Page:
Want to know more about the first woman to win a Nobel Prize?
With a string of awards earnt throughout her career for her scientific research, Marie Curie’s life is depicted on screen in Radioactive, a drama based on the 2010 novel by Lauren Redniss and adapted to screenplay by Jack Thorne.
Filmed on location in Budapest and Spain, with Iranian born director Marjane Satrap at the helm, multiple award winning Gone Girl actress Rosamund Pike plays the role of the only person in Nobel Prize history to win the prize in two scientific fields, the outstanding physicist and chemist, Marie Curie.
Director Satrap who is best known for Persepolis (both the novel and the film), which follows her life as a teenage girl in Iran during the Islamic Revolution, is the ideal choice of director for portraying the intracies involved in being a woman living in an oppressive climate where gender roles are assumed.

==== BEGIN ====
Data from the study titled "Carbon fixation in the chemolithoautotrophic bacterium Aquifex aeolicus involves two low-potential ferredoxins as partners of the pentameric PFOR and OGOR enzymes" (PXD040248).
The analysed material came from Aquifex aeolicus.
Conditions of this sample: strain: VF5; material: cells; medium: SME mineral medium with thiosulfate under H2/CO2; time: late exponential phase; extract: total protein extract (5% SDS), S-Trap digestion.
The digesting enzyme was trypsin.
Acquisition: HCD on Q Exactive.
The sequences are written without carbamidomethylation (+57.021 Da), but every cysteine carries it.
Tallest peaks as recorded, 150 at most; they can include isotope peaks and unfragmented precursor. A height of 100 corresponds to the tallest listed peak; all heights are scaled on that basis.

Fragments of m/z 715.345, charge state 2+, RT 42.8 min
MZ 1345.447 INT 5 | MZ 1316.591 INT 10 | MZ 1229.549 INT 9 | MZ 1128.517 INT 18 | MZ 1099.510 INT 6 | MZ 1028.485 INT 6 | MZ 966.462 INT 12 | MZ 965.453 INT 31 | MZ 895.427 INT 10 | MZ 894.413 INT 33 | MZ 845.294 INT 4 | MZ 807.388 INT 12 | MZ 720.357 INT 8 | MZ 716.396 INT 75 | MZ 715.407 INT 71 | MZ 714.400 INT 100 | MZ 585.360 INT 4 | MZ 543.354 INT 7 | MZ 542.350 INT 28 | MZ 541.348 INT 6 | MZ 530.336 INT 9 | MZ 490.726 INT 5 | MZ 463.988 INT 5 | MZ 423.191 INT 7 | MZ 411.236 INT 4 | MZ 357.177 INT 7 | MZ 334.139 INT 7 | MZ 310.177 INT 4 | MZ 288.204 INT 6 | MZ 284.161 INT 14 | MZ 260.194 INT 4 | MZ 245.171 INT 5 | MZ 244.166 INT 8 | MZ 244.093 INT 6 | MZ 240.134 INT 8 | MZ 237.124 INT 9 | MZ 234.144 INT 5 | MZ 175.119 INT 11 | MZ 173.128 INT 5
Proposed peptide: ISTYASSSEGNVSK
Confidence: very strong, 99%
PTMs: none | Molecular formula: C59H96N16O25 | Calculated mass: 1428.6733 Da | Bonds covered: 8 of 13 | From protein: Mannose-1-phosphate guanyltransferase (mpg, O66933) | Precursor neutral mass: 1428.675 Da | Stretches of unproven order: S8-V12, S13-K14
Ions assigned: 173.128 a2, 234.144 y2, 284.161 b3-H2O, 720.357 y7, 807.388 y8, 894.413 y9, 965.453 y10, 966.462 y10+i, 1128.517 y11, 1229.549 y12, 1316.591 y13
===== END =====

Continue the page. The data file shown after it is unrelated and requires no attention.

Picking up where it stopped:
The movie starts with the end and the story is told as Curie relives the poignant and joyful memories that make up her life story. These include how she met her husband, the moment they collaboratively discovered both polonium and radium, their time spent together as a family and of course, the science that changed the world.
The film takes liberties to go beyond the life of Curie to illustrate the impact of the scientific discovery by interweaving scenes of its use in the future. There are flashes of Chernobyl and Hiroshima; conversely there are the X-Ray machines that saved over a million lives in the war and the treatment of cancer patients.
The interweaving of these scenes enhance the story yet the attempt to express the inner sufferings of Marie Curie’s life, such as the scene after the death of her husband Pierre in which the billowing costume of the dancer is mixed with her and her memories, comes across as a bit obscure. They detract rather than connect us to the protagonist – yet the reality of the story alone is sufficient to feel her pain. Radioactive is a film worth the watch.